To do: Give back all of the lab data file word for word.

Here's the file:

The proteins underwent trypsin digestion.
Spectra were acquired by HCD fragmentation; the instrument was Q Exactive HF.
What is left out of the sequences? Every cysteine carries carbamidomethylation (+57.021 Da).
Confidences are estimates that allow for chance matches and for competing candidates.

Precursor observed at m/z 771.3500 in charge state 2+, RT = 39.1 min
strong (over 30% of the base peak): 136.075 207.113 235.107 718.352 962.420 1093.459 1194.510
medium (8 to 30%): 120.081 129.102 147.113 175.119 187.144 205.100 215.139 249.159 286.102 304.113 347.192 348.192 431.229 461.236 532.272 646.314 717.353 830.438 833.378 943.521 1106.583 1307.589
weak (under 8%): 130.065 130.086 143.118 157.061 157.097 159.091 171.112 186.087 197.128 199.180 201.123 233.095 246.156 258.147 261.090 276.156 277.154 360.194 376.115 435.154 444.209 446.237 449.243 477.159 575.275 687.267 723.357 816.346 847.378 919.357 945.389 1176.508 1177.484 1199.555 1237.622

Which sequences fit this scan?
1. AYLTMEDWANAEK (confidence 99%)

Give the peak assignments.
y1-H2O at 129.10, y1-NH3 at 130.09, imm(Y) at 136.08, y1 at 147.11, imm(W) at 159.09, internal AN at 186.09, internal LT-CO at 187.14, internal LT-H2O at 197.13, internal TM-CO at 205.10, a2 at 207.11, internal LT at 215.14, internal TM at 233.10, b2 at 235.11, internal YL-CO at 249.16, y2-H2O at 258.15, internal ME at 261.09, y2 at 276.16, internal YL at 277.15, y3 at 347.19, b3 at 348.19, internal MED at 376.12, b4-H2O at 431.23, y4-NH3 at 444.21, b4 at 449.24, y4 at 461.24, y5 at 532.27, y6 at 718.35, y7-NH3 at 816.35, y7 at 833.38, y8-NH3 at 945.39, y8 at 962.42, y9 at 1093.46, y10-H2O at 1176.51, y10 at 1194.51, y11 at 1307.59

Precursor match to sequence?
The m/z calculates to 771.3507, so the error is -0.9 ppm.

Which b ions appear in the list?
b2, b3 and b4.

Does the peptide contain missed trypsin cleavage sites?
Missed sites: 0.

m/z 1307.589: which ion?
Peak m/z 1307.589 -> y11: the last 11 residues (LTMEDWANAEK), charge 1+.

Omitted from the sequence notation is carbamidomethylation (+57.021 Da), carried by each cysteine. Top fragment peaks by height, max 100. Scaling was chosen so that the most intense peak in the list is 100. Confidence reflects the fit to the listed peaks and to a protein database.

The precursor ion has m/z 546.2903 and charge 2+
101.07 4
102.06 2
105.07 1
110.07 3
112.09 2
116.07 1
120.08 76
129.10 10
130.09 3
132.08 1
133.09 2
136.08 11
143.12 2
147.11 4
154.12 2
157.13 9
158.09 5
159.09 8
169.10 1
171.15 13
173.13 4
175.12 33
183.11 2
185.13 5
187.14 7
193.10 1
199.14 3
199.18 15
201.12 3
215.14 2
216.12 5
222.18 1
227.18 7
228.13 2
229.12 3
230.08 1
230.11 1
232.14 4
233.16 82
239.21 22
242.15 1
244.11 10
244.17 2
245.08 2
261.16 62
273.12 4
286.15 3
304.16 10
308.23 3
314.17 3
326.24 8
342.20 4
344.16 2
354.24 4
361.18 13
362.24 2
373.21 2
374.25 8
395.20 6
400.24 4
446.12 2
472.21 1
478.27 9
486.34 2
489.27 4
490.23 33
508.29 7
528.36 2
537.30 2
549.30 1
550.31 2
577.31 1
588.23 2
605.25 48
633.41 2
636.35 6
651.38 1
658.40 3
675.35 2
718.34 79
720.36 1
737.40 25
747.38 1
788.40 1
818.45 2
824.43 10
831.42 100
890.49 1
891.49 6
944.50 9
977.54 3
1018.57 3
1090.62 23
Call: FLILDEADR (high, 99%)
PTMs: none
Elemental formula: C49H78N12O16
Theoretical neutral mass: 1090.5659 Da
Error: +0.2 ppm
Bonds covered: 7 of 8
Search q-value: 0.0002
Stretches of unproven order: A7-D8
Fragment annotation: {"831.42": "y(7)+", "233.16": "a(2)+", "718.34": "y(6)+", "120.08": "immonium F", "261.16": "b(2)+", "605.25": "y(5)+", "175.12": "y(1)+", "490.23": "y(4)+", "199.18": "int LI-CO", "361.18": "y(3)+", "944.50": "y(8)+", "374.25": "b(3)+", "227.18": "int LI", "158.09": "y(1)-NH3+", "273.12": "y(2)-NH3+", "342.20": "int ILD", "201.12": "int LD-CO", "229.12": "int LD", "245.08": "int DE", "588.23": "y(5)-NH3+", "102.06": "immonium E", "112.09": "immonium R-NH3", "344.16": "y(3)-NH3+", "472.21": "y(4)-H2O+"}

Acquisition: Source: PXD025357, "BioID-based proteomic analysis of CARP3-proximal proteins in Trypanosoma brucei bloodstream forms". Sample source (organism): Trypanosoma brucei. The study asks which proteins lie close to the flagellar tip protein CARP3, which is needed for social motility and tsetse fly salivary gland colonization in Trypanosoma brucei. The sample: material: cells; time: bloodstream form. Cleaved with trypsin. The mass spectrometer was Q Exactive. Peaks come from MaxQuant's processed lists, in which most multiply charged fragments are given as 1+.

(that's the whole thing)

The proteins underwent trypsin digestion.
Spectra were acquired by HCD fragmentation; the instrument was Q Exactive HF.
What is left out of the sequences? Every cysteine carries carbamidomethylation (+57.021 Da).
Confidences are estimates that allow for chance matches and for competing candidates.

Precursor observed at m/z 771.3500 in charge state 2+, RT = 39.1 min
strong (over 30% of the base peak): 136.075 207.113 235.107 718.352 962.420 1093.459 1194.510
medium (8 to 30%): 120.081 129.102 147.113 175.119 187.144 205.100 215.139 249.159 286.102 304.113 347.192 348.192 431.229 461.236 532.272 646.314 717.353 830.438 833.378 943.521 1106.583 1307.589
weak (under 8%): 130.065 130.086 143.118 157.061 157.097 159.091 171.112 186.087 197.128 199.180 201.123 233.095 246.156 258.147 261.090 276.156 277.154 360.194 376.115 435.154 444.209 446.237 449.243 477.159 575.275 687.267 723.357 816.346 847.378 919.357 945.389 1176.508 1177.484 1199.555 1237.622

Which sequences fit this scan?
1. AYLTMEDWANAEK (confidence 99%)

Give the peak assignments.
y1-H2O at 129.10, y1-NH3 at 130.09, imm(Y) at 136.08, y1 at 147.11, imm(W) at 159.09, internal AN at 186.09, internal LT-CO at 187.14, internal LT-H2O at 197.13, internal TM-CO at 205.10, a2 at 207.11, internal LT at 215.14, internal TM at 233.10, b2 at 235.11, internal YL-CO at 249.16, y2-H2O at 258.15, internal ME at 261.09, y2 at 276.16, internal YL at 277.15, y3 at 347.19, b3 at 348.19, internal MED at 376.12, b4-H2O at 431.23, y4-NH3 at 444.21, b4 at 449.24, y4 at 461.24, y5 at 532.27, y6 at 718.35, y7-NH3 at 816.35, y7 at 833.38, y8-NH3 at 945.39, y8 at 962.42, y9 at 1093.46, y10-H2O at 1176.51, y10 at 1194.51, y11 at 1307.59

Precursor match to sequence?
The m/z calculates to 771.3507, so the error is -0.9 ppm.

Which b ions appear in the list?
b2, b3 and b4.

Does the peptide contain missed trypsin cleavage sites?
Missed sites: 0.

m/z 1307.589: which ion?
Peak m/z 1307.589 -> y11: the last 11 residues (LTMEDWANAEK), charge 1+.

Omitted from the sequence notation is carbamidomethylation (+57.021 Da), carried by each cysteine. Top fragment peaks by height, max 100. Scaling was chosen so that the most intense peak in the list is 100. Confidence reflects the fit to the listed peaks and to a protein database.

The precursor ion has m/z 546.2903 and charge 2+
101.07 4
102.06 2
105.07 1
110.07 3
112.09 2
116.07 1
120.08 76
129.10 10
130.09 3
132.08 1
133.09 2
136.08 11
143.12 2
147.11 4
154.12 2
157.13 9
158.09 5
159.09 8
169.10 1
171.15 13
173.13 4
175.12 33
183.11 2
185.13 5
187.14 7
193.10 1
199.14 3
199.18 15
201.12 3
215.14 2
216.12 5
222.18 1
227.18 7
228.13 2
229.12 3
230.08 1
230.11 1
232.14 4
233.16 82
239.21 22
242.15 1
244.11 10
244.17 2
245.08 2
261.16 62
273.12 4
286.15 3
304.16 10
308.23 3
314.17 3
326.24 8
342.20 4
344.16 2
354.24 4
361.18 13
362.24 2
373.21 2
374.25 8
395.20 6
400.24 4
446.12 2
472.21 1
478.27 9
486.34 2
489.27 4
490.23 33
508.29 7
528.36 2
537.30 2
549.30 1
550.31 2
577.31 1
588.23 2
605.25 48
633.41 2
636.35 6
651.38 1
658.40 3
675.35 2
718.34 79
720.36 1
737.40 25
747.38 1
788.40 1
818.45 2
824.43 10
831.42 100
890.49 1
891.49 6
944.50 9
977.54 3
1018.57 3
1090.62 23
Call: FLILDEADR (high, 99%)
PTMs: none
Elemental formula: C49H78N12O16
Theoretical neutral mass: 1090.5659 Da
Error: +0.2 ppm
Bonds covered: 7 of 8
Search q-value: 0.0002
Stretches of unproven order: A7-D8
Fragment annotation: {"831.42": "y(7)+", "233.16": "a(2)+", "718.34": "y(6)+", "120.08": "immonium F", "261.16": "b(2)+", "605.25": "y(5)+", "175.12": "y(1)+", "490.23": "y(4)+", "199.18": "int LI-CO", "361.18": "y(3)+", "944.50": "y(8)+", "374.25": "b(3)+", "227.18": "int LI", "158.09": "y(1)-NH3+", "273.12": "y(2)-NH3+", "342.20": "int ILD", "201.12": "int LD-CO", "229.12": "int LD", "245.08": "int DE", "588.23": "y(5)-NH3+", "102.06": "immonium E", "112.09": "immonium R-NH3", "344.16": "y(3)-NH3+", "472.21": "y(4)-H2O+"}

Acquisition: Source: PXD025357, "BioID-based proteomic analysis of CARP3-proximal proteins in Trypanosoma brucei bloodstream forms". Sample source (organism): Trypanosoma brucei. The study asks which proteins lie close to the flagellar tip protein CARP3, which is needed for social motility and tsetse fly salivary gland colonization in Trypanosoma brucei. The sample: material: cells; time: bloodstream form. Cleaved with trypsin. The mass spectrometer was Q Exactive. Peaks come from MaxQuant's processed lists, in which most multiply charged fragments are given as 1+.